Fall is the season when kids get back from a long summer break to hit the books in a new grade. At least that’s how it was last year before the COVID-19 pandemic.
The 2020 fall semester is unlike any other semester we’ve ever had. For parents with school-aged children, the debate of whether or not schools should reopen has left things in limbo. Everyone wants to get schools back to normal, but safety is the top priority. Despite kids being less susceptible to the virus, there have been outbreaks in other countries that were connected to schools reopening.
As we head into September, more parents and kids are still wondering what the new school year will be like. Will kids be in the classroom or online at home? Could it be part classroom part online? With over 13,500 school districts in the country, anything is possible.
In-Person or Online: How Will Your Child Learn This Fall?
The biggest change is how and where children will go to school this fall. And those factors are different from one school district to the next.
The last thing most Americans want is a resurgence of the virus, which some worry is more likely with opened schools. That concern alone is prompting some parents to advocate for online learning until there’s a vaccine or treatment.
If you’re in the online learning camp we’ve provided some tips below that make getting back to school easier on your electricity bill.
Tips for Lightening the Load While Learning Online
Many parents across the country are bracing themselves for taking on the role of a teacher once again. Even if your child’s school is planning to reopen, you may have decided as a family that online learning is the safest option. But as you already know, more time learning at home means more electricity use and added school expenses.
Every dollar saved is a dollar that can be put towards buying your kid’s school supplies and setting up a positive learning environment at home. And at Major Energy, we’re all about helping customers maximize their money. Here are a few ways parents can do just that while school is in session at home.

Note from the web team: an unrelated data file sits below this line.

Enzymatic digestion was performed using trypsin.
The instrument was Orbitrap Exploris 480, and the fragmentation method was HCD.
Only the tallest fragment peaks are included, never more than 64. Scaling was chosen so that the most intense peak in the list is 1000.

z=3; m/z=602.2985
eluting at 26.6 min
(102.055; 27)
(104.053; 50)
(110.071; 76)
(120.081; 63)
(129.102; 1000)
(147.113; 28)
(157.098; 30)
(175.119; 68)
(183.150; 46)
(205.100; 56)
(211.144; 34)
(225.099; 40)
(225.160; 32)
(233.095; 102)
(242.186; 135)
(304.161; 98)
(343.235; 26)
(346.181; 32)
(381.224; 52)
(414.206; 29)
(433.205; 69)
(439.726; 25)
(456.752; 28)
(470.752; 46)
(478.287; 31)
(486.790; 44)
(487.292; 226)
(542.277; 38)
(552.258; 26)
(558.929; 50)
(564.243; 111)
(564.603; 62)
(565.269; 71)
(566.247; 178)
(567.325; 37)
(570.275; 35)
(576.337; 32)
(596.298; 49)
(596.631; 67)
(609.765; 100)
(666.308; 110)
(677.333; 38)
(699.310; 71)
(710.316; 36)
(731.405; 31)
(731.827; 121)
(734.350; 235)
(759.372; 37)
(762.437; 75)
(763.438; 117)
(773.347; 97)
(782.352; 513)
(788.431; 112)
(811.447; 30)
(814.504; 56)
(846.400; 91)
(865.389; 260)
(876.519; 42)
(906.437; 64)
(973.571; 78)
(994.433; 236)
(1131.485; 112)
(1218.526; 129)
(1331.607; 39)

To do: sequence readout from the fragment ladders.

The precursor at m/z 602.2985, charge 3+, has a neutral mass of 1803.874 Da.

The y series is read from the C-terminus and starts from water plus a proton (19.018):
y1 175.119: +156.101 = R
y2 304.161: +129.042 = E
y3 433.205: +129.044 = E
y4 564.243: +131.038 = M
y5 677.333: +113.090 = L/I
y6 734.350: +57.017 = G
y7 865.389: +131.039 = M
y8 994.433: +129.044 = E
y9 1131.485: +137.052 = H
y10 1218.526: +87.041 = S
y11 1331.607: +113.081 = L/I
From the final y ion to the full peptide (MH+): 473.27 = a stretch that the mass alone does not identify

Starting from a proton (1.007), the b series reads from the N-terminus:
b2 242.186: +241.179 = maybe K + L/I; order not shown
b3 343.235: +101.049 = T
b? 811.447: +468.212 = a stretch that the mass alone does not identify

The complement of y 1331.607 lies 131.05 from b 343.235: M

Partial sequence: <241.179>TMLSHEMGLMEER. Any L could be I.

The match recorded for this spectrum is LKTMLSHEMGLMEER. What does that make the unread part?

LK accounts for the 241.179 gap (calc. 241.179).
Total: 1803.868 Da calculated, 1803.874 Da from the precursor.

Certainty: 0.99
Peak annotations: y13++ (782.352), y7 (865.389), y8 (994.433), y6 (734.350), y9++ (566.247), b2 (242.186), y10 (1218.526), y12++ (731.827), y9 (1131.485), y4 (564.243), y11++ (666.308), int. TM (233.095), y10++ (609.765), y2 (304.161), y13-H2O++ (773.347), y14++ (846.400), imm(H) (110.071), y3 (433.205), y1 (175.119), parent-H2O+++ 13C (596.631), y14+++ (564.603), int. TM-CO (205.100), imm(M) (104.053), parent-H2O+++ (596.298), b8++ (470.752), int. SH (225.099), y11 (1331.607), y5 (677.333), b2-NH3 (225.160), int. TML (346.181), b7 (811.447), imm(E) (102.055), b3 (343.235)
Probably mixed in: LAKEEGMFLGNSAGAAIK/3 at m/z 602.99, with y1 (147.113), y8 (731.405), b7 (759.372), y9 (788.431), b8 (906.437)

Use a Smart Power Strip for Your Home Office/Classroom
School is in session for only part of the day, but your devices and office equipment may continue to drain power 24/7. It’s something known as vampire energy. Even when most devices are switched off they draw power because they are in standby mode.
The easiest solution is using a smart power strip for your home office equipment. This advanced power strip can completely cut the power when devices aren’t in use so vampire energy doesn’t add to your bill. Some even have added features like motion detection and timers that automatically cut power to devices when they aren’t in use.
Hold Class Outdoors
In some areas of the country like Southern California, one idea for improving safety at reopened schools is bringing the classroom outside. It’s a strategy that’s been used in the past to help prevent the spread of pandemics and plagues. Today, Italy and Germany have been conducting classes outside with success. Advocates like Green Schoolyard point out that there are other health benefits that make learning out in nature the best option. If you plan to teach at home Green Schoolyard has fantastic resources for outdoor learning during COVID-19.
Another great benefit of outdoor learning is reduced energy use. Outdoors there’s no need for lighting or air conditioning. As the school days go by that reduction can really add up. Learning outdoors is an option for at least a few hours a day just about everywhere at the start of the school year. Take advantage of those first few months by starting the school day in a shady part of your yard or on a covered patio.
Improving your electricity plan is another way to make homeschooling a little easier this fall. See if you can get a better rate by switching to a Major Energy electricity plan. In deregulated energy markets you have the power to choose who provides your electricity. Let’s see if we can help you save this fall semester!
Get more tips on how to reduce energy use during stay-at-home advisories.